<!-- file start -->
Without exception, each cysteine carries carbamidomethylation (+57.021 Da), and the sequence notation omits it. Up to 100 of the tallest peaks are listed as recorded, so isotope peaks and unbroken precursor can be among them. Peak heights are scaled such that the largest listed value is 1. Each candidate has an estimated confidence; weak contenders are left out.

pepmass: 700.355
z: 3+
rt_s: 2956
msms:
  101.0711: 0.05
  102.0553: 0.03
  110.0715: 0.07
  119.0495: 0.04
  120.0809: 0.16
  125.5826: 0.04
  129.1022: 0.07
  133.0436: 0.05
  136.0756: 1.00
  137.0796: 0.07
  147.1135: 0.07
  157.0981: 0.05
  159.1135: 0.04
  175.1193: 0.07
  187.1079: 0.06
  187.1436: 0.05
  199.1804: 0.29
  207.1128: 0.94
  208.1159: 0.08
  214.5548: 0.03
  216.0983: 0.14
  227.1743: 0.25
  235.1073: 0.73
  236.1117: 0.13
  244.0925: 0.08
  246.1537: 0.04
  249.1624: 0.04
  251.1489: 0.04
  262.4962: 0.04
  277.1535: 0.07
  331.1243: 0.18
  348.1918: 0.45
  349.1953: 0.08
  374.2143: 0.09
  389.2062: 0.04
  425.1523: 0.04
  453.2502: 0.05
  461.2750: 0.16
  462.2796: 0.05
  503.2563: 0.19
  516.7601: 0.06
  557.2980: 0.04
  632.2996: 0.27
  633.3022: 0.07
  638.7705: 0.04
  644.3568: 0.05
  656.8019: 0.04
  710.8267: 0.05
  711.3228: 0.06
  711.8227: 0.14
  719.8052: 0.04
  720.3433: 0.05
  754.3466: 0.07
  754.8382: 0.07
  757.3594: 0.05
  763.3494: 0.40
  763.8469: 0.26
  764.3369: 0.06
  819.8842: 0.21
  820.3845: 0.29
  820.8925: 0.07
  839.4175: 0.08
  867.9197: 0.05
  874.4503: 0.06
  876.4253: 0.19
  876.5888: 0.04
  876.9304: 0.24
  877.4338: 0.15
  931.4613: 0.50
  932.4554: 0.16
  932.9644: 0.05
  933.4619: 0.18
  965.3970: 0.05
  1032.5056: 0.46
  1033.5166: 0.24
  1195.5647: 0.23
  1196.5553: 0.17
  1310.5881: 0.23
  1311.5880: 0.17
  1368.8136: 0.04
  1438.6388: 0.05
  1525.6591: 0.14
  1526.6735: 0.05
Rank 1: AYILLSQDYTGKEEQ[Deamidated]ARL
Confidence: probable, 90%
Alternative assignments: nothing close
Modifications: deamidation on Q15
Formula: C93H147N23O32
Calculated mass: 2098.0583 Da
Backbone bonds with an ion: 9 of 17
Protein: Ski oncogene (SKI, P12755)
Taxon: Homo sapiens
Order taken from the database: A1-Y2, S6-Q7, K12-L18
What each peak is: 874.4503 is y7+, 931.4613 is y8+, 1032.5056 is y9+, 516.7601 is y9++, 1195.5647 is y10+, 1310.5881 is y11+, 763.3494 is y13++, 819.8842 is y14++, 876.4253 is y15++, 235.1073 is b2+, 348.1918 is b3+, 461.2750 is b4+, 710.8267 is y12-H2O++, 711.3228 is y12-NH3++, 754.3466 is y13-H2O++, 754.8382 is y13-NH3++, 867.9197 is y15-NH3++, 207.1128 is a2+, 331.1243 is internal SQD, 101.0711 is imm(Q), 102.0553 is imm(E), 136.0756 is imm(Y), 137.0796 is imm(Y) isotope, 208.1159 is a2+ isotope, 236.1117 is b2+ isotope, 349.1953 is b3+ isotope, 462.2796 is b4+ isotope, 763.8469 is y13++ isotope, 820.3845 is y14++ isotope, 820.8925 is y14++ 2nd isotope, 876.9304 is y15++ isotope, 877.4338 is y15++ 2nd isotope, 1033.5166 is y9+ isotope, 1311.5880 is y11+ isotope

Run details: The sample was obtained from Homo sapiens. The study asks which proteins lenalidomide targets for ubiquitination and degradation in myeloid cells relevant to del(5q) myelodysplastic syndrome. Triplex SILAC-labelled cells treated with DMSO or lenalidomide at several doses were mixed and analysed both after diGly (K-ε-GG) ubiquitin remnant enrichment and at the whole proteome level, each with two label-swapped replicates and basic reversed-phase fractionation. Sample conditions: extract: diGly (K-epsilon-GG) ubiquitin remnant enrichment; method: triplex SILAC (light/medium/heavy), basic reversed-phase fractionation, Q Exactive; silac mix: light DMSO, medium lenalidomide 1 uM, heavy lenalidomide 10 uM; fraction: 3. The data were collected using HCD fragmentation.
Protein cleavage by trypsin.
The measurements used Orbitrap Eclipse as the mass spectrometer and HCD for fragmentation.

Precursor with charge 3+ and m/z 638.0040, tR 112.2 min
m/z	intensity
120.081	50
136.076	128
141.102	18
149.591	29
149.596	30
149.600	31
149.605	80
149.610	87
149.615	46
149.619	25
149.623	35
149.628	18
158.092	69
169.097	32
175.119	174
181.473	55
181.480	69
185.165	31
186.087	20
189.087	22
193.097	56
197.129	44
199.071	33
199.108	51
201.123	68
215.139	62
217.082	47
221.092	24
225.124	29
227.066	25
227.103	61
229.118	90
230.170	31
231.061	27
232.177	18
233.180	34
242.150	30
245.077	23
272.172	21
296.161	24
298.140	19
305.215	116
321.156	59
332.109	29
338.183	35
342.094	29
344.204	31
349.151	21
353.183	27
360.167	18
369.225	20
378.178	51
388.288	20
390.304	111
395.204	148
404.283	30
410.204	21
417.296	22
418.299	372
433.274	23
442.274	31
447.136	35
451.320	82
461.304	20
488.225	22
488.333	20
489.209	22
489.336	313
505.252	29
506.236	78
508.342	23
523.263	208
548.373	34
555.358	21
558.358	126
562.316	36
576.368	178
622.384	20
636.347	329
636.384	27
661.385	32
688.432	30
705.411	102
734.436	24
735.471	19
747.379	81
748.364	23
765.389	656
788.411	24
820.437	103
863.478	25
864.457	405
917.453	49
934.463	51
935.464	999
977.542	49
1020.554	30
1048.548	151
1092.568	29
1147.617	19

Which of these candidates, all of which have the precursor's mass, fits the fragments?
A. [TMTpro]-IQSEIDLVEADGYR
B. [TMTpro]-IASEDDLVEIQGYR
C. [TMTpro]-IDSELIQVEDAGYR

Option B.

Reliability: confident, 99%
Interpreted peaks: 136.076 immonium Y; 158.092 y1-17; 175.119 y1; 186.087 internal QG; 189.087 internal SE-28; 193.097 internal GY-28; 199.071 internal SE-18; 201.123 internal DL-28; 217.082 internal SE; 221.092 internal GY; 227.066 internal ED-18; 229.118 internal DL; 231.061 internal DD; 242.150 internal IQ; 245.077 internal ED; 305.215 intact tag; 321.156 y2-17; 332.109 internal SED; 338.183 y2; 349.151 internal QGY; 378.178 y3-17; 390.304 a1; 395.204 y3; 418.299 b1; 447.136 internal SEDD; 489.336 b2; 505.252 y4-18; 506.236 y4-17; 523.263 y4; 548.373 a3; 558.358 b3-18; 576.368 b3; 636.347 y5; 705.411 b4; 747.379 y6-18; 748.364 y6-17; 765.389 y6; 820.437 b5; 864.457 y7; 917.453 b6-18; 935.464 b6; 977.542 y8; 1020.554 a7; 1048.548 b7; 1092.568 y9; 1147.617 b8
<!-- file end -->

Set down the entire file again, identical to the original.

Without exception, each cysteine carries carbamidomethylation (+57.021 Da), and the sequence notation omits it. Up to 100 of the tallest peaks are listed as recorded, so isotope peaks and unbroken precursor can be among them. Peak heights are scaled such that the largest listed value is 1. Each candidate has an estimated confidence; weak contenders are left out.

pepmass: 700.355
z: 3+
rt_s: 2956
msms:
  101.0711: 0.05
  102.0553: 0.03
  110.0715: 0.07
  119.0495: 0.04
  120.0809: 0.16
  125.5826: 0.04
  129.1022: 0.07
  133.0436: 0.05
  136.0756: 1.00
  137.0796: 0.07
  147.1135: 0.07
  157.0981: 0.05
  159.1135: 0.04
  175.1193: 0.07
  187.1079: 0.06
  187.1436: 0.05
  199.1804: 0.29
  207.1128: 0.94
  208.1159: 0.08
  214.5548: 0.03
  216.0983: 0.14
  227.1743: 0.25
  235.1073: 0.73
  236.1117: 0.13
  244.0925: 0.08
  246.1537: 0.04
  249.1624: 0.04
  251.1489: 0.04
  262.4962: 0.04
  277.1535: 0.07
  331.1243: 0.18
  348.1918: 0.45
  349.1953: 0.08
  374.2143: 0.09
  389.2062: 0.04
  425.1523: 0.04
  453.2502: 0.05
  461.2750: 0.16
  462.2796: 0.05
  503.2563: 0.19
  516.7601: 0.06
  557.2980: 0.04
  632.2996: 0.27
  633.3022: 0.07
  638.7705: 0.04
  644.3568: 0.05
  656.8019: 0.04
  710.8267: 0.05
  711.3228: 0.06
  711.8227: 0.14
  719.8052: 0.04
  720.3433: 0.05
  754.3466: 0.07
  754.8382: 0.07
  757.3594: 0.05
  763.3494: 0.40
  763.8469: 0.26
  764.3369: 0.06
  819.8842: 0.21
  820.3845: 0.29
  820.8925: 0.07
  839.4175: 0.08
  867.9197: 0.05
  874.4503: 0.06
  876.4253: 0.19
  876.5888: 0.04
  876.9304: 0.24
  877.4338: 0.15
  931.4613: 0.50
  932.4554: 0.16
  932.9644: 0.05
  933.4619: 0.18
  965.3970: 0.05
  1032.5056: 0.46
  1033.5166: 0.24
  1195.5647: 0.23
  1196.5553: 0.17
  1310.5881: 0.23
  1311.5880: 0.17
  1368.8136: 0.04
  1438.6388: 0.05
  1525.6591: 0.14
  1526.6735: 0.05
Rank 1: AYILLSQDYTGKEEQ[Deamidated]ARL
Confidence: probable, 90%
Alternative assignments: nothing close
Modifications: deamidation on Q15
Formula: C93H147N23O32
Calculated mass: 2098.0583 Da
Backbone bonds with an ion: 9 of 17
Protein: Ski oncogene (SKI, P12755)
Taxon: Homo sapiens
Order taken from the database: A1-Y2, S6-Q7, K12-L18
What each peak is: 874.4503 is y7+, 931.4613 is y8+, 1032.5056 is y9+, 516.7601 is y9++, 1195.5647 is y10+, 1310.5881 is y11+, 763.3494 is y13++, 819.8842 is y14++, 876.4253 is y15++, 235.1073 is b2+, 348.1918 is b3+, 461.2750 is b4+, 710.8267 is y12-H2O++, 711.3228 is y12-NH3++, 754.3466 is y13-H2O++, 754.8382 is y13-NH3++, 867.9197 is y15-NH3++, 207.1128 is a2+, 331.1243 is internal SQD, 101.0711 is imm(Q), 102.0553 is imm(E), 136.0756 is imm(Y), 137.0796 is imm(Y) isotope, 208.1159 is a2+ isotope, 236.1117 is b2+ isotope, 349.1953 is b3+ isotope, 462.2796 is b4+ isotope, 763.8469 is y13++ isotope, 820.3845 is y14++ isotope, 820.8925 is y14++ 2nd isotope, 876.9304 is y15++ isotope, 877.4338 is y15++ 2nd isotope, 1033.5166 is y9+ isotope, 1311.5880 is y11+ isotope

Run details: The sample was obtained from Homo sapiens. The study asks which proteins lenalidomide targets for ubiquitination and degradation in myeloid cells relevant to del(5q) myelodysplastic syndrome. Triplex SILAC-labelled cells treated with DMSO or lenalidomide at several doses were mixed and analysed both after diGly (K-ε-GG) ubiquitin remnant enrichment and at the whole proteome level, each with two label-swapped replicates and basic reversed-phase fractionation. Sample conditions: extract: diGly (K-epsilon-GG) ubiquitin remnant enrichment; method: triplex SILAC (light/medium/heavy), basic reversed-phase fractionation, Q Exactive; silac mix: light DMSO, medium lenalidomide 1 uM, heavy lenalidomide 10 uM; fraction: 3. The data were collected using HCD fragmentation.
Protein cleavage by trypsin.
The measurements used Orbitrap Eclipse as the mass spectrometer and HCD for fragmentation.

Precursor with charge 3+ and m/z 638.0040, tR 112.2 min
m/z	intensity
120.081	50
136.076	128
141.102	18
149.591	29
149.596	30
149.600	31
149.605	80
149.610	87
149.615	46
149.619	25
149.623	35
149.628	18
158.092	69
169.097	32
175.119	174
181.473	55
181.480	69
185.165	31
186.087	20
189.087	22
193.097	56
197.129	44
199.071	33
199.108	51
201.123	68
215.139	62
217.082	47
221.092	24
225.124	29
227.066	25
227.103	61
229.118	90
230.170	31
231.061	27
232.177	18
233.180	34
242.150	30
245.077	23
272.172	21
296.161	24
298.140	19
305.215	116
321.156	59
332.109	29
338.183	35
342.094	29
344.204	31
349.151	21
353.183	27
360.167	18
369.225	20
378.178	51
388.288	20
390.304	111
395.204	148
404.283	30
410.204	21
417.296	22
418.299	372
433.274	23
442.274	31
447.136	35
451.320	82
461.304	20
488.225	22
488.333	20
489.209	22
489.336	313
505.252	29
506.236	78
508.342	23
523.263	208
548.373	34
555.358	21
558.358	126
562.316	36
576.368	178
622.384	20
636.347	329
636.384	27
661.385	32
688.432	30
705.411	102
734.436	24
735.471	19
747.379	81
748.364	23
765.389	656
788.411	24
820.437	103
863.478	25
864.457	405
917.453	49
934.463	51
935.464	999
977.542	49
1020.554	30
1048.548	151
1092.568	29
1147.617	19

Which of these candidates, all of which have the precursor's mass, fits the fragments?
A. [TMTpro]-IQSEIDLVEADGYR
B. [TMTpro]-IASEDDLVEIQGYR
C. [TMTpro]-IDSELIQVEDAGYR

Option B.

Reliability: confident, 99%
Interpreted peaks: 136.076 immonium Y; 158.092 y1-17; 175.119 y1; 186.087 internal QG; 189.087 internal SE-28; 193.097 internal GY-28; 199.071 internal SE-18; 201.123 internal DL-28; 217.082 internal SE; 221.092 internal GY; 227.066 internal ED-18; 229.118 internal DL; 231.061 internal DD; 242.150 internal IQ; 245.077 internal ED; 305.215 intact tag; 321.156 y2-17; 332.109 internal SED; 338.183 y2; 349.151 internal QGY; 378.178 y3-17; 390.304 a1; 395.204 y3; 418.299 b1; 447.136 internal SEDD; 489.336 b2; 505.252 y4-18; 506.236 y4-17; 523.263 y4; 548.373 a3; 558.358 b3-18; 576.368 b3; 636.347 y5; 705.411 b4; 747.379 y6-18; 748.364 y6-17; 765.389 y6; 820.437 b5; 864.457 y7; 917.453 b6-18; 935.464 b6; 977.542 y8; 1020.554 a7; 1048.548 b7; 1092.568 y9; 1147.617 b8